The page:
29 September 2017

INSIDE VIEW: The spirit of ’88

Published by Funds Global Asia – Sep 2017

Europe introduced Ucits in 1988. Thirty years on, Asia launches its own regional passport, the ARFP. Armin Choksey of PwC discusses the scheme.

It’s finally here. The multilaterally agreed framework to facilitate cross-border marketing of mutual funds across participating economies, the Asia Region Funds Passport (ARFP), is on the anvil to be launched with a statutory start date of January 1, 2018.

To the heterogeneous Asia-Pacific market, the passport offers opportunities of consolidation, sophistication and the creation of a level playing field. Market dynamism in the region provides investors with opportunities that are hard to find in other developed and developing regions. Attractive interest rates, a growing middle class, the establishment of various fund passports and an ageing population all contribute to the high projected growth of assets under management. We expect assets to rise from $12.1 trillion in 2016 to $29.6 trillion by 2025, representing growth of 10.45% a year.

In a report published by Asia-Pacific Economic Cooperation, it was stated that ARFP could save Asian investors $20 billion a year in fund management costs. The Asia-Pacific region spans a 12-hour flight north to south and ten-hour flight east to west, proving the value proposition for digital distribution in the region. Additionally, the speed at which technology has been disrupting traditional distribution models has already started to show in the region, much faster than in many other developed and developing economies. This provides an opportunity for a potentially homogeneous and regulated product, ARFP funds, to be distributed via digital platforms.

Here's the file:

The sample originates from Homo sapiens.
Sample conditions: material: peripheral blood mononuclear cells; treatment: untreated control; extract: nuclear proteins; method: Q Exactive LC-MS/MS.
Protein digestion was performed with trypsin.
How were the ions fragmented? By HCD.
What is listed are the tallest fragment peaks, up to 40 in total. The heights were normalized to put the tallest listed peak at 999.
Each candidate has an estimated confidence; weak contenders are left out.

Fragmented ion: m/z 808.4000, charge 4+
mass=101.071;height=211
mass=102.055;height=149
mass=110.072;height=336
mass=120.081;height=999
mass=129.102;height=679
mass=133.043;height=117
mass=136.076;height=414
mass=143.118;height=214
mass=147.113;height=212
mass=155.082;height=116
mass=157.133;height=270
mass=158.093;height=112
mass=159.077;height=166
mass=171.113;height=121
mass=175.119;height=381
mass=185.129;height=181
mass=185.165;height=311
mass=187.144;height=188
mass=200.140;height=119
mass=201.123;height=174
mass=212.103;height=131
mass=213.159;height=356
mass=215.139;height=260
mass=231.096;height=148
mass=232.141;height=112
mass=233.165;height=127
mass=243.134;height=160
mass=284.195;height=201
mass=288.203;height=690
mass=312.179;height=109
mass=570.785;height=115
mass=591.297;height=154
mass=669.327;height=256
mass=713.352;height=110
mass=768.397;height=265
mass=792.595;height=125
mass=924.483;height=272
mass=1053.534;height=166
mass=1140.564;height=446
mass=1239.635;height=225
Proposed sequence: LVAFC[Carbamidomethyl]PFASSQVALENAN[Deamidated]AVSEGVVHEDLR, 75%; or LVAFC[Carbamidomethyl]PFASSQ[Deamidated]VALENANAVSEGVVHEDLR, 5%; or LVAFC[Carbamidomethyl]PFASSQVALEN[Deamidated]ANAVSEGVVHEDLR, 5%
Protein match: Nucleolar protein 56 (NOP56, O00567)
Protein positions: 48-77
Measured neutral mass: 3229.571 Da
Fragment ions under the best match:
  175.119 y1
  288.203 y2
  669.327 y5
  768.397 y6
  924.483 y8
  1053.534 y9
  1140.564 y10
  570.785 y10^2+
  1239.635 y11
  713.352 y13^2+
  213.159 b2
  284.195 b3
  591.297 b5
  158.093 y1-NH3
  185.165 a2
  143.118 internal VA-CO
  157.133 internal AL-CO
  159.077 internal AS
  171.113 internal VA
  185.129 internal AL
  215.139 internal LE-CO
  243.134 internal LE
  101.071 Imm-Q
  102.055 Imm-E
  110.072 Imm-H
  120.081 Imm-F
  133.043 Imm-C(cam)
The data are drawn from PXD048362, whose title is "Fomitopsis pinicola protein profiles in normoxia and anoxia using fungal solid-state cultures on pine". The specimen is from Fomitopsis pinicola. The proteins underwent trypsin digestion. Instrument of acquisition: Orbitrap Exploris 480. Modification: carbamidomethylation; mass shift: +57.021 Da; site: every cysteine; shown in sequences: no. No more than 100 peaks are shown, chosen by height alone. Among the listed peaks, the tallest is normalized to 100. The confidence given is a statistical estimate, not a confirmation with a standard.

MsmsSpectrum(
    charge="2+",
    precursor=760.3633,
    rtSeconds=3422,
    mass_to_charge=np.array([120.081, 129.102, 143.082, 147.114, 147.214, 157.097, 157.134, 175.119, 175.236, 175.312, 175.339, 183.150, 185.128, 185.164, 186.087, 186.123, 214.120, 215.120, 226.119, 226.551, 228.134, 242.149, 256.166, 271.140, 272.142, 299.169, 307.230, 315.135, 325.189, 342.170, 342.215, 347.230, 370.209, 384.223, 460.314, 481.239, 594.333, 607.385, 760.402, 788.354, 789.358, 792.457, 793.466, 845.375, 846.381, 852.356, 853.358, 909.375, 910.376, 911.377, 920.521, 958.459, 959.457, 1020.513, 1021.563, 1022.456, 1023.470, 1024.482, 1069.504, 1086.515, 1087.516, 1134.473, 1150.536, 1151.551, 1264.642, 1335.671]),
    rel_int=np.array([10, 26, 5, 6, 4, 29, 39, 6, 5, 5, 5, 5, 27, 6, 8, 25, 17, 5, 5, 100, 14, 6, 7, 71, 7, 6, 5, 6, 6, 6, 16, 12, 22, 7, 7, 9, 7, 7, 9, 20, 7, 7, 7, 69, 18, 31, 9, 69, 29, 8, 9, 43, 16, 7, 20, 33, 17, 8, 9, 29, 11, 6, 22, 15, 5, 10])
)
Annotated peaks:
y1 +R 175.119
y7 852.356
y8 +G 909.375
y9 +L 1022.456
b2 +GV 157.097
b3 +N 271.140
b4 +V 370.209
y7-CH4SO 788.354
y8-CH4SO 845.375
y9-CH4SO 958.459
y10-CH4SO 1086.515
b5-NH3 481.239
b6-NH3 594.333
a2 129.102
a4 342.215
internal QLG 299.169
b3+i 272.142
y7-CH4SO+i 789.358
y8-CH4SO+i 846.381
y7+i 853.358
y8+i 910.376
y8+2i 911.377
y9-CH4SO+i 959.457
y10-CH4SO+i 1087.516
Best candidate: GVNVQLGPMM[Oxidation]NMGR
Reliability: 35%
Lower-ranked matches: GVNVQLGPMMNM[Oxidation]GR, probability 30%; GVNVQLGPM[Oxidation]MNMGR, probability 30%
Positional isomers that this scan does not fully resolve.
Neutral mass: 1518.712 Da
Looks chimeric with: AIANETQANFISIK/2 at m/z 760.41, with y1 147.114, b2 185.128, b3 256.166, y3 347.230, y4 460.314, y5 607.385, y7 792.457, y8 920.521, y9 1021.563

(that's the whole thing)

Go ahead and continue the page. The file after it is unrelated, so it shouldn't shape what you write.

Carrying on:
It was 1988 when Ucits (Undertaking in Collective Investments in Transferable Securities) was introduced in the European Union. With the introduction of the ARFP, 2018 has now become Asia-Pacific’s 1988.

To boldly go
Australia, New Zealand, Japan, Thailand and South Korea have signed the memorandum of co-operation. These countries will go down in history as the first signatories to this unique initiative.

As it takes only two economies to officially begin the passport programme, the debate is now on – which countries will take the bold step forward?

Luxembourg took the lead to implement the Ucits directive into local law back in 1988. Currently, Australia seems to be following Luxembourg’s footsteps by being the first to localise the law, already requesting public comment on their local rules to implement ARFP. Japan is following suit by releasing various guidelines on operational flow for asset managers. The market is speculating that Japan and Australia could be the first two to officiate the programme.

More and more economies have expressed interest to join this initiative. It is speculated that India, Indonesia, Taiwan, Malaysia and Vietnam have raised their hand. The introduction of ARFP to most of these economies would provide significant potential to their local asset managers to upscale their distribution to multiple markets.

The domestic asset management industries in Asia-Pacific are quite locally insular and dense with fund managers managing domestic asset strategies that are offered to local investors only. For example, in Australia, about 58% of local mutual funds are focused on local assets strategies. In Japan, 60% of local mutual funds are focused towards Japanese equities, money market and fixed income strategies. Another example is Thailand, where local asset strategies account for 74% of the market.